If you want more generally right-wing dystopias, there are quite a few out there.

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            • The world run by corporations is generally how you write a libertarian dystopia. Rather than making us free to live life as we please, you have a society where a society where business people and corporations dominate everything and there is no escape. The other way is the Mad Max/Fist of the North Star scenario where absent a strong government, real anarchy is just the strong dominating the weak.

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              • Yep, although you still get the libertarian-ish hero, because at it’s core, libertarian is about deconstructing abusive/oppressive power structures (power that restricts liberty for it’s own purposes – even though some ‘libertarians’ seem to forget that part of it).

                So no matter what you do, you have to have a power structure that is abusive or oppressive in some obvious (to the reader) way. The desperate struggle of an individual against the Theocracy That is Generally Pretty Chill About Nearly Everything is gonna require someone to resurrect Sir Terry to pull it off.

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                  • Sure, but my point is that if you want to write an anti-libertarian piece from a right or left perspective, all you need is a plucky individual(s) fighting against your big bad of choice, and if you squint hard enough, you can call them a libertarian.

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                    • Hmm. In a corporate or warlord dystopia, you can have a group of heroes trying to reestablish civil society and government so that obscenely wealthy or powerful individuals do not dominate the weak and the poor. That wouldn’t be libertarian unless you squint very hard. A story about a collective or cooperative agricultural village like a kibbutz holding out asking marauding barbarians isn’t libertarian.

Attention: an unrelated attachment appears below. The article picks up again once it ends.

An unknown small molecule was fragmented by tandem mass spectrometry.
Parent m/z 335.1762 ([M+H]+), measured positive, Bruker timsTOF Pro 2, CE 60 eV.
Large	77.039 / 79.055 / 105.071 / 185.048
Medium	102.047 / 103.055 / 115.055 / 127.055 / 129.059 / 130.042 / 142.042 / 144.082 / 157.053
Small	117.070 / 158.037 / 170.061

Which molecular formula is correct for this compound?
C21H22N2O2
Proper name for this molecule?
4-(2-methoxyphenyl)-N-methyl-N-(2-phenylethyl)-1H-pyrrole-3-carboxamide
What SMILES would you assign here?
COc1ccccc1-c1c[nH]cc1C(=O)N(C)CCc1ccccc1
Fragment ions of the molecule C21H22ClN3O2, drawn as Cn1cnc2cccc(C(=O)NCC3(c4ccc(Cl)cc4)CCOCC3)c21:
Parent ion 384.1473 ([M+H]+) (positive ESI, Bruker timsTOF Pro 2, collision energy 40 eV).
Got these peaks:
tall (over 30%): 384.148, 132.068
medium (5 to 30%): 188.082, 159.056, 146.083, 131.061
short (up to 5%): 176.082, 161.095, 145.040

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                      • That depends a lot on how you view libertarians, doesn’t it? I guess if you associate libertarian with anarchists or free market absolutists, then yeah, but then you get to paint a picture of the big bad being libertarian.

                        Win-Win! Either way you get an anti-libertarian piece out of it!

                        Again, these kinds of analysis are incredibly lame. Just pick your target and set your framing and viola’, hit piece ready to go. “This incredibly popular bit of fiction is actually X propaganda! Click here to have all your priors confirmed!”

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            • Sure. Just cast the whole “Warlordism is Libertarianism” thing and hope that nobody takes a deep breath and gives a nasally “WELL ACKTUALLY”.

              It’s not that I’m looking for a right-wing dystopia, it’s more that I’m looking for a dystopia that doesn’t have a libertarian protagonist.

              You can have right-wing dystopias (good call on Cyberpunk being a right-wing dystopia), you can have left-wing dystopias (or you could if they weren’t all actually right-wing dystopias where the leaders were just *PRETENDING* to be left-wing), but you can’t have a dystopia where the heroic individual standing up to the society isn’t a rugged individualist standing up to a society.

              Because that will come across as just so much libertarian crap.